Energy efficient system design requires systematic optimization at all levels of the design abstraction ranging from devices and circuits to architectures and algorithms. The design of micro-power systems will enable operation using energy scavenging. A major opportunity to reduce the power dissipation of digital circuits is to scale the power supply voltage below the device thresholds (i.e., sub-threshold operation). The opportunities and challenges associated with sub-threshold design will be presented. This includes variation-aware design for logic and SRAM circuits, efficient DC-DC converters for ultra-low-voltage delivery, and algorithm structuring to support extreme parallelism. A number of integrated circuit examples that demonstrate sub-threshold operation will be presented. Other power management techniques such as ultra-dynamic-voltage scaling, fine-grained power gating and 3-D integration will be discussed. The use of highly digital architectures for wireless communication circuits can also significantly reduce system energy dissipation. Specific examples of power management will be presented, focusing on wireless sensor networks and impulse based ultra-wideband communications as drivers.
Anantha P. Chandrakasan received the B.S, M.S. and Ph.D. degrees in Electrical Engineering and Computer Sciences from the University of California, Berkeley, in 1989, 1990, and 1994 respectively. Since September 1994, he has been with the Massachusetts Institute of Technology, Cambridge, where he is currently the Joseph F. and Nancy P. Keithley Professor of Electrical Engineering.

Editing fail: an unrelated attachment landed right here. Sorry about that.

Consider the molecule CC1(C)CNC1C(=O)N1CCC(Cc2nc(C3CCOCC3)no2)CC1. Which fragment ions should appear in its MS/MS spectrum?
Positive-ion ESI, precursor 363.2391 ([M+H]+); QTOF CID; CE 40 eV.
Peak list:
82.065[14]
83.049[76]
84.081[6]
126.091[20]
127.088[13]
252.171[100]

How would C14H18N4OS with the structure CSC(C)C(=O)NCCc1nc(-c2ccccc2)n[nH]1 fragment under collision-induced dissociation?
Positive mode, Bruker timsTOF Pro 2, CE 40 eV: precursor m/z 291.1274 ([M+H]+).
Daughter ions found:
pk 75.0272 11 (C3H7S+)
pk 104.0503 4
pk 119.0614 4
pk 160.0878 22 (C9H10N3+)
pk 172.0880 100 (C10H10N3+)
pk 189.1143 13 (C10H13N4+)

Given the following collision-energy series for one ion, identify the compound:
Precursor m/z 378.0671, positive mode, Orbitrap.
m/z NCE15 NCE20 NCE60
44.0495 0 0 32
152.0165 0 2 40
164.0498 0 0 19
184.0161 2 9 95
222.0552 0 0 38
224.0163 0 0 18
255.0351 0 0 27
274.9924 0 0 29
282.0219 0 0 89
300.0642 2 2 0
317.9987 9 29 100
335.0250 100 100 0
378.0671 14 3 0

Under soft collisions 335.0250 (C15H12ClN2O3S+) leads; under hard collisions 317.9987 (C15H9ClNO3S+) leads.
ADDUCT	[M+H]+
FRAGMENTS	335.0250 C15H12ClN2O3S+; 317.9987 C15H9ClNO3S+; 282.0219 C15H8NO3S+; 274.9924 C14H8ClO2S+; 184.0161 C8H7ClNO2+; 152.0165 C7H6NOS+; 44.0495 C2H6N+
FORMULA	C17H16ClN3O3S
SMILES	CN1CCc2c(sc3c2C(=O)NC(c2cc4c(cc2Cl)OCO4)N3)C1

He was a co-recipient of several awards including the 1993 IEEE Communications Society's Best Tutorial Paper Award, the IEEE Electron Devices Society's 1997 Paul Rappaport Award for the Best Paper in an EDS publication during 1997, the 1999 DAC Design Contest Award, the 2004 DAC/ISSCC Student Design Contest Award, and the ISSCC 2007 Beatrice Winner Award for Editorial Excellence.
His research interests include low-power digital integrated circuit design, wireless microsensors, ultra-wideband radios, and emerging technologies. He is a co-author of Low Power Digital CMOS Design (Kluwer Academic Publishers, 1995), Digital Integrated Circuits (Pearson Prentice-Hall, 2003, 2nd edition), and Sub-threshold Design for Ultra-Low Power Systems (Springer 2006). He is also a co-editor of Low Power CMOS Design (IEEE Press, 1998), Design of High-Performance Microprocessor Circuits (IEEE Press, 2000), and Leakage in Nanometer CMOS Technologies (Springer, 2005).
He has served as a technical program co-chair for the 1997 International Symposium on Low Power Electronics and Design (ISLPED), VLSI Design '98, and the 1998 IEEE Workshop on Signal Processing Systems. He was the Signal Processing Sub-committee Chair for ISSCC 1999-2001, the Program Vice-Chair for ISSCC 2002, the Program Chair for ISSCC 2003, and the Technology Directions Sub-committee Chair for ISSCC 2004-2007. He was an Associate Editor for the IEEE Journal of Solid-State Circuits from 1998 to 2001. He served on SSCS AdCom from 2000 to 2007 and he was the meetings committee chair from 2004 to 2007. He is the Technology Directions Chair for ISSCC 2008. He is the Director of the MIT Microsystems Technology Laboratories.